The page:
Novak Djokovic sent blunt vaccine message by Canada Open chief as participation terms set

Novak Djokovic has been told to get the COVID-19 vaccination if he wants to compete at the Canadian Open next month. Canada is not currently allowing people into the country unless they have been vaccinated, with Djokovic maintaining his desire to remain unjabbed.

“The situation is clear – either Canada will change the rules regarding vaccination or he will have to roll up his sleeves and receive the vaccine,” said Canadian Open director Eugene Lapierre. “However, I do not consider either of those two scenarios likely.”

Djokovic hit the headlines at the start of the year when he was banned from the Australian Open due to his vaccination status. The 35-year-old had flown into Melbourne ahead of the tournament but was ultimately deported from Australia following two court battles.

He was allowed to compete at the French Open and at Wimbledon earlier this summer as he won his 21st Grand Slam title on Centre Court in SW19 by defeating Nick Kyrgios in the final. But the Serbian could now be forced to wait until next May to play in another Grand Slam as he currently won’t be allowed to compete at the US Open, due to their COVID-19 restrictions, or the Australian Open, as he faces a three-year ban from travelling Down Under.

Djokovic has won the Canadian Open four times throughout his career and last tasted glory at the Montreal tournament in 2016 when he defeated Kei Nishikori in the deciding match. But the Canadian health minister Jean Yves Duclos has also sent out a warning to Djokovic ahead of this year’s tournament.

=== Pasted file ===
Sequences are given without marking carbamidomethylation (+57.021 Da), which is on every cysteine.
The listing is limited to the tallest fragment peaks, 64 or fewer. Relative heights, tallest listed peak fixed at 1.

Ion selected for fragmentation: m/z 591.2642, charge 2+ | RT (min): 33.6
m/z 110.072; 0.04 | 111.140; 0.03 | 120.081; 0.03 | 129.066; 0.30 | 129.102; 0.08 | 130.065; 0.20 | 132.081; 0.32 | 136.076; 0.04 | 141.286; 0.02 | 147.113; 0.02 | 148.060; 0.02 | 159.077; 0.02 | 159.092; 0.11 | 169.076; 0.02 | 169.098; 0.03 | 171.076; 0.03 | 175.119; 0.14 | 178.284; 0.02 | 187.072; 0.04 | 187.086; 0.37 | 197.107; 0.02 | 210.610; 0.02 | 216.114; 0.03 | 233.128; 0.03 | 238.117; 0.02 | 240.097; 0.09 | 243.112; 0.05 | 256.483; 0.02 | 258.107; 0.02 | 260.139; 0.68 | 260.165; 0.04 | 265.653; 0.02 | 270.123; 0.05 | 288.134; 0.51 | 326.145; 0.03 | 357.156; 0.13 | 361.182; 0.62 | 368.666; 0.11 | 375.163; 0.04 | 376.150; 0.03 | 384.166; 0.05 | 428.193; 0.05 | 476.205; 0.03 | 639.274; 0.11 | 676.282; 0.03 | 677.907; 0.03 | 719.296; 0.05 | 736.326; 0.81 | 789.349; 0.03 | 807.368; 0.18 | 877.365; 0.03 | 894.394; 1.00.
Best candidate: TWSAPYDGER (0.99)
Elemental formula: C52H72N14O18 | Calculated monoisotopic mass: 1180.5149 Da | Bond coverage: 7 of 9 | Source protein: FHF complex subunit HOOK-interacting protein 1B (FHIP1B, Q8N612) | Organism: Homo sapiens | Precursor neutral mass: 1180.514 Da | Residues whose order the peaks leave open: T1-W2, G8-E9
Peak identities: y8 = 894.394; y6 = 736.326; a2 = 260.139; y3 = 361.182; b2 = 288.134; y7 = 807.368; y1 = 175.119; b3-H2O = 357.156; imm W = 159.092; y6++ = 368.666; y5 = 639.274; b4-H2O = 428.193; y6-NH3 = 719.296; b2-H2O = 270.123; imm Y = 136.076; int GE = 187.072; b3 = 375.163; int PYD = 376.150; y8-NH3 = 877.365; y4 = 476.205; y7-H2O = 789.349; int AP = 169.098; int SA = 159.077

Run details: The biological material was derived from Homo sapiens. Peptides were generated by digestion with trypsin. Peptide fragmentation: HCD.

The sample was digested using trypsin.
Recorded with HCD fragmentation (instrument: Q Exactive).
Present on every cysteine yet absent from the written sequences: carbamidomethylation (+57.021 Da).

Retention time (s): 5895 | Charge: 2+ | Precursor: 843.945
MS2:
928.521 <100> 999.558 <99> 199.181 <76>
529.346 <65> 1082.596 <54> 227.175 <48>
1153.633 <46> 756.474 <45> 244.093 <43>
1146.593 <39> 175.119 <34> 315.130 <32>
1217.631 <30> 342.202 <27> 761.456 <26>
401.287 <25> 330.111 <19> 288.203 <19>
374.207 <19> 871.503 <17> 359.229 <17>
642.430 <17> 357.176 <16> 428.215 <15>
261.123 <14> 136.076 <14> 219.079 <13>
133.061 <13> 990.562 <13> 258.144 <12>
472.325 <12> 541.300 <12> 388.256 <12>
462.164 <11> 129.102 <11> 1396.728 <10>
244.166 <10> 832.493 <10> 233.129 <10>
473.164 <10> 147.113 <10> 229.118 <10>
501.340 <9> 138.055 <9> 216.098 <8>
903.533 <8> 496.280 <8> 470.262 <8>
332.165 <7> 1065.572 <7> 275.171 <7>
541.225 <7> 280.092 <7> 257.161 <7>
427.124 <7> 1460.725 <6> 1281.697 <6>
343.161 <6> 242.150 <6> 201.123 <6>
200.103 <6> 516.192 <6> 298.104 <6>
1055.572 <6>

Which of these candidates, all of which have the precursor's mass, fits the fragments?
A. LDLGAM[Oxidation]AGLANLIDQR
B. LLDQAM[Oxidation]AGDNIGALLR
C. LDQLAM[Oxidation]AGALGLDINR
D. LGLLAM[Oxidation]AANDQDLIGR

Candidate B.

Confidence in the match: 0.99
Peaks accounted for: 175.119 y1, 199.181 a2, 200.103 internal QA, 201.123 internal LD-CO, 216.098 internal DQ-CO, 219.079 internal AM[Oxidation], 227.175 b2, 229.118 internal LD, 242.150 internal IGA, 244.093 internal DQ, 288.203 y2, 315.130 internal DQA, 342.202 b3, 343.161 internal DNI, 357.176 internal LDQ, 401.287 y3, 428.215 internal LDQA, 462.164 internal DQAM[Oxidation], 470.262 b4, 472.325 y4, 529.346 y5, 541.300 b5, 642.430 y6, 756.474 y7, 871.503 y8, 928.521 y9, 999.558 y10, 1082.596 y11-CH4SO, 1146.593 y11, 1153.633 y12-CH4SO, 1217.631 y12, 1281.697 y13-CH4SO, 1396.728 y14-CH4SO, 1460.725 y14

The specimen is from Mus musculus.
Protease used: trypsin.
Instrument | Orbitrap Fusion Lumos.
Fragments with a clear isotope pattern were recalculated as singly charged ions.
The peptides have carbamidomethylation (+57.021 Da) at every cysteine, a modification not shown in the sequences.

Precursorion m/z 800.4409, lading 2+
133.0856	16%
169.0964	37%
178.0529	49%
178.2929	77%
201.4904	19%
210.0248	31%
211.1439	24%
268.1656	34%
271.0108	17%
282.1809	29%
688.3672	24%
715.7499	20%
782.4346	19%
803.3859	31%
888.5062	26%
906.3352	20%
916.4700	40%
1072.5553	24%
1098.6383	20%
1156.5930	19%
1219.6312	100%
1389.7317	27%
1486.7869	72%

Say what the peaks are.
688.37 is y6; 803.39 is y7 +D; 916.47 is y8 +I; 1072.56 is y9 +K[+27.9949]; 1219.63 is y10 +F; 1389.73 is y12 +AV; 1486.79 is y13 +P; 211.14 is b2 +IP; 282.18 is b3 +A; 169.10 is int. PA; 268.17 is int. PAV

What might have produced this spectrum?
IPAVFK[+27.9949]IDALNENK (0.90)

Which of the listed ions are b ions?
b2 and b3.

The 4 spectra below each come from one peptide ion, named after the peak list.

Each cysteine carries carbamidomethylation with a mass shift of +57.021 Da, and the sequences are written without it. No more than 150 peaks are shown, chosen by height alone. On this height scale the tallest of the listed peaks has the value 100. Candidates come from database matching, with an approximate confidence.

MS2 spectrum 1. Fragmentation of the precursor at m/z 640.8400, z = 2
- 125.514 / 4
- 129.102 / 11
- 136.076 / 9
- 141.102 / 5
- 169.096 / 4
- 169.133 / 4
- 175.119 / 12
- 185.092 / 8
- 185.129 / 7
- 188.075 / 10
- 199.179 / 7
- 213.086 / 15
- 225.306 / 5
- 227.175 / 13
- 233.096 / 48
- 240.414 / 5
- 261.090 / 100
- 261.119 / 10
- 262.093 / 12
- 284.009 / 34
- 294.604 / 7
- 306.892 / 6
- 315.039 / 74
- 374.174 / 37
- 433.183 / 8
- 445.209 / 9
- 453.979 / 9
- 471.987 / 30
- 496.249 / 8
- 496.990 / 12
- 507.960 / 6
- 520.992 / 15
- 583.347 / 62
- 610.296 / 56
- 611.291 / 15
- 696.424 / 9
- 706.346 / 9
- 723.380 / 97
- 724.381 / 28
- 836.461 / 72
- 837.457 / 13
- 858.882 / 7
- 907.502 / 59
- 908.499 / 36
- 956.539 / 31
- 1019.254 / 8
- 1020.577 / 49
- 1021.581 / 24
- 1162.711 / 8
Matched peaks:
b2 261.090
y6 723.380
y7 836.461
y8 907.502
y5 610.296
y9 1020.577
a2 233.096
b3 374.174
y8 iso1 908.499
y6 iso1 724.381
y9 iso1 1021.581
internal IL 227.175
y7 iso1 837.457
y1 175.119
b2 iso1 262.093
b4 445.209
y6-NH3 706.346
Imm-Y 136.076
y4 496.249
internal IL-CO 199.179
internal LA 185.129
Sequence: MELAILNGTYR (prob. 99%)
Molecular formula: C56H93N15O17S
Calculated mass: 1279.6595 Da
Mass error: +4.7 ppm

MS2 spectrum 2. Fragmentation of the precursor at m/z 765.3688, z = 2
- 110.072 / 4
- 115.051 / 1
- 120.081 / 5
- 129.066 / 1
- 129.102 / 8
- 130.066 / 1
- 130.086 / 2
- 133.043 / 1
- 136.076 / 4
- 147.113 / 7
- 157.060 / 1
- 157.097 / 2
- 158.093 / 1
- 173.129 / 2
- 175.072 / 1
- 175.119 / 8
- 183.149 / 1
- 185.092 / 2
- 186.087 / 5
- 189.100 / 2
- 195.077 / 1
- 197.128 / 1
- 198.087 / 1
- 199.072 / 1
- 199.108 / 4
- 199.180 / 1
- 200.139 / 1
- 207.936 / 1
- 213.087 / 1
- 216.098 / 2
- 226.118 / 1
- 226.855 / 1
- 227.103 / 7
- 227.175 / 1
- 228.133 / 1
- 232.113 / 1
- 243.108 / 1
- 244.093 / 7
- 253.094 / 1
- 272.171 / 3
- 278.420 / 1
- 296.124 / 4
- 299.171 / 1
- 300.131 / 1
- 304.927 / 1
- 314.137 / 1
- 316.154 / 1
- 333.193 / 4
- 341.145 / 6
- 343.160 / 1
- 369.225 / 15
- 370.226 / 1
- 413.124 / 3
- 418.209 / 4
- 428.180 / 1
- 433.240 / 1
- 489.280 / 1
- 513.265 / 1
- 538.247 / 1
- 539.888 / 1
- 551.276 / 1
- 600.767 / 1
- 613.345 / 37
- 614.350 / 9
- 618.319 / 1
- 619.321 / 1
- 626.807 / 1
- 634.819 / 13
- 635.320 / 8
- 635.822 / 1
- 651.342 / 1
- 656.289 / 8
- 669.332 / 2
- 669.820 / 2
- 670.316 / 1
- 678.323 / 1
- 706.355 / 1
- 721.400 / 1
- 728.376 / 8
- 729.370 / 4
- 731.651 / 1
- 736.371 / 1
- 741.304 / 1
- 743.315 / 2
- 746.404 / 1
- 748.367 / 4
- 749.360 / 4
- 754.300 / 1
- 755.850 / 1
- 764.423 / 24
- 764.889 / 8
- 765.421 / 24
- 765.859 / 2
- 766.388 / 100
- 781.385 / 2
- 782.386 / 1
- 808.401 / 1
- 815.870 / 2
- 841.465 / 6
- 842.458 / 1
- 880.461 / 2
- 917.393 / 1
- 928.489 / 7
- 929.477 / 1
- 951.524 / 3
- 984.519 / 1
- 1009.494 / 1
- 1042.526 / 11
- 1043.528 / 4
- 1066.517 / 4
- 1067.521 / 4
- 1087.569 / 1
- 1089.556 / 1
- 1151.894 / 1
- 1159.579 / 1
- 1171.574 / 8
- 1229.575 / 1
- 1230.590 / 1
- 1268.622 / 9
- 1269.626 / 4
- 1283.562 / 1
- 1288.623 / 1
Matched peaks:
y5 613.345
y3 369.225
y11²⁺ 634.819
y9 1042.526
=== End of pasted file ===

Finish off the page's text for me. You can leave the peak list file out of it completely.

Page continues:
“The rules apply to everyone,” said Duclos. “There are some exceptions, but the rules apply to everyone. The COVID-19 pandemic is not over yet.”

The Canadian Open is set to get underway at the start of next month, three weeks before the US Open begins. And Djokovic has explained that he won’t try to play at Flushing Meadows unless the rules allow him to. “Not going to go to America if I don’t have a permission,” insisted the veteran.
“The Australian saga for me was of course not pleasant at all. I would never go into a country where I don’t have a permission to travel. I have my stance and I am a proponent for freedom to choose what is best for you. I respect everything and everybody and I expect people to at least respect my decision. If I have permission, I’ll be there. If I don’t, I won’t be there – it’s not the end of the world.”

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